When the Wisconsin Badgers take the court Friday against the Wofford Terriers, they may feel as if they are looking into a mirror.
In terms of enrollment, the University of Wisconsin is one of the largest schools in the NCAA Tournament and Wofford College is the smallest. Yet the two schools play very similar styles of basketball, which should make for an interesting matchup in Jacksonville.
Furthermore, though the styles between the Badgers and Terriers are so similar, the offensive and defensive statistics of the two are shockingly close.
Offensively, Wisconsin holds a slight edge over Wofford, shooting 44.4 percent from the floor compared to 44.1 percent for the Terriers. On the defensive end, though, the teams’ opponent shooting percentage is identical, with both allowing 41.8 percent overall.
“It’s obviously different bodies, different jerseys, but in terms of positioning and tendencies and what they try to take away and don’t give up (we are similar),” assistant head coach Greg Gard said of Wofford. “You don’t get much to the rim on them; you don’t get much in transition. It’s hard to get wide open perimeter looks, so it’ll be a heck of a battle.”
Wisconsin and Wofford share similar numbers in 3-point shooting as well.
The biggest difference between the two teams beyond the arc is in total 3-point attempts, with the Badgers having attempted 83 more than the Terriers while scoring 111 more points. UW also holds the edge over Wofford in percentage, shooting 36.1 percent from 3-point range compared to 34.9 percent for Wofford.
Another similarity between the two teams comes on the boards, an area in which the Terriers typically perform better than the Badgers.
Despite having zero starters taller than 6-foot-6, the Terriers are a strong rebounding team. Wofford actually boasts greater rebounding statistics than Wisconsin, pulling down 35.5 per game compared with just 32.4 per game for the Badgers. The Terriers’ 2.8 rebounding margin also is 0.6 more per game than that for UW.
One of the keys to Wofford’s success on the glass is Noah Dahlman, the 2010 Southern Conference Player of the Year. Dahlman, a 6-foot-6 forward averages 6.3 boards per game.
“They’re just relentless,” Gard said. “They just constantly go; especially Noah. He’s constantly got a on guys, he’s moving guys out of the way (and his) positioning is great.”
Although much of Gard’s familiarity with Dahlman comes through watching film, the Wisconsin assistant has plenty of first hand knowledge of the Minnesota native. With four current players on their roster from the state, it’s no secret Bo Ryan and the Badgers have made their presence felt in the state of Minnesota.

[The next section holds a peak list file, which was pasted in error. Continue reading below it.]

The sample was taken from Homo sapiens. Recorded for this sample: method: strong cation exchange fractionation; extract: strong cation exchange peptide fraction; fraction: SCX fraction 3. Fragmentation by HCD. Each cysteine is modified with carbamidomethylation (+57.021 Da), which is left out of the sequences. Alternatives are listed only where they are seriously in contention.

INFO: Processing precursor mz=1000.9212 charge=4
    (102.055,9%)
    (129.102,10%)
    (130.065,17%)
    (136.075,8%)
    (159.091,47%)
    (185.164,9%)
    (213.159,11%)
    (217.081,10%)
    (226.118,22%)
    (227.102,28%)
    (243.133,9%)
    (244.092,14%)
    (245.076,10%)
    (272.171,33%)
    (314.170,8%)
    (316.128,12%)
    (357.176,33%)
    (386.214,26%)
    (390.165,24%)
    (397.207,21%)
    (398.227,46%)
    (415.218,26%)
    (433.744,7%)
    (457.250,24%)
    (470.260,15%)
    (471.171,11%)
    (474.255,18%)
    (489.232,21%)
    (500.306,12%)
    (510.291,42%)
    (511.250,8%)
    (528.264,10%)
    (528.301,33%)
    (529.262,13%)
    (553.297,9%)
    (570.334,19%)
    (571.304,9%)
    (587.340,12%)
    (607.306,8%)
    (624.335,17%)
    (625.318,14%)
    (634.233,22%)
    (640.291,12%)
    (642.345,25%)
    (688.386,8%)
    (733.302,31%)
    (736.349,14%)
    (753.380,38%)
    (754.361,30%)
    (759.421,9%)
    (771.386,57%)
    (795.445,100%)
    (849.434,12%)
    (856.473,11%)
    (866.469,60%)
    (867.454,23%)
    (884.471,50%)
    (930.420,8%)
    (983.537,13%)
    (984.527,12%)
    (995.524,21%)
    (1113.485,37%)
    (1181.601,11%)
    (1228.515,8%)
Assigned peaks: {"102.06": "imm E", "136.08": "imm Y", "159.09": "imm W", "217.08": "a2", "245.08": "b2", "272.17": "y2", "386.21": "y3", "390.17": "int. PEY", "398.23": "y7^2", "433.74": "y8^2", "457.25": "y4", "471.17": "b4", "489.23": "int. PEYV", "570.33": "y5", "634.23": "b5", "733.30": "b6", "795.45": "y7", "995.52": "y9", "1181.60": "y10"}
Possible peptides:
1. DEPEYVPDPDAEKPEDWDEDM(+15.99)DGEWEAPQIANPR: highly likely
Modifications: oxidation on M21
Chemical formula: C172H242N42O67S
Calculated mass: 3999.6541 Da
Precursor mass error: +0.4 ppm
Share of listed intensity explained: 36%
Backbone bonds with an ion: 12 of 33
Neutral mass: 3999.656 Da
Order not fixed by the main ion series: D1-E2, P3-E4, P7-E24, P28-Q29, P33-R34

Although Ryan’s pipeline into the state has more history, Wofford has more recently found recruiting success in the Land of 10,000 Lakes. Three current Terriers — Cameron Rundles, Dahlman and Jamar Diggs — are from Minnesota. The trio also played AAU ball together.
One Badger who is very familiar with Dahlman is sophomore guard Jordan Taylor, who also played on the same team with Rundles, Dahlman and Diggs.
Even at a young age, Taylor was impressed with the effort and skill of the Terriers’ star.
“He’s a workhorse, or he was back then,” Taylor said. “I can only imagine he’s gotten better since then. I know he had a great season down there.”
Another Badger, Minnesota native Jon Leuer, is also familiar with Dahlman, though his knowledge is not to the extent of Taylor’s. According to Leuer, he played against the native of Braham, Minn., while growing up.
Yet, with limited current knowledge of the Terriers’ leading scorer, Leuer offered a game plan that could apply to any number of star players across the country.
“He’s a good player and he can do a lot of different things,” Leuer said. “We’re just going to have to try to limit that.”
Although the players may not know too many specifics about Dahlman, they are well aware of the fact that he is a high-caliber athlete. After watching him on film, senior guard Jason Bohannon did not offer a comparison of anyone to whom Dahlman’s style is similar.
The description of Dahlman that Bohannon did offer, though, is one that could apply to nearly anyone contributing significant minutes on the Wisconsin Badgers’ roster. Further, Bohannon noted UW would need to focus on itself more than Dahlman and Wofford.
“He’s just a smart player,” Bohannon said. “He does a great job using his body, finding the open guy when necessary and (he’s) good finishing around the hoop. Regardless of what he does, we’ve got to stick to our same fundamentals and same rules. We won’t change anything up.”
Considering the similarities between Wisconsin and Wofford, that shouldn’t be too difficult.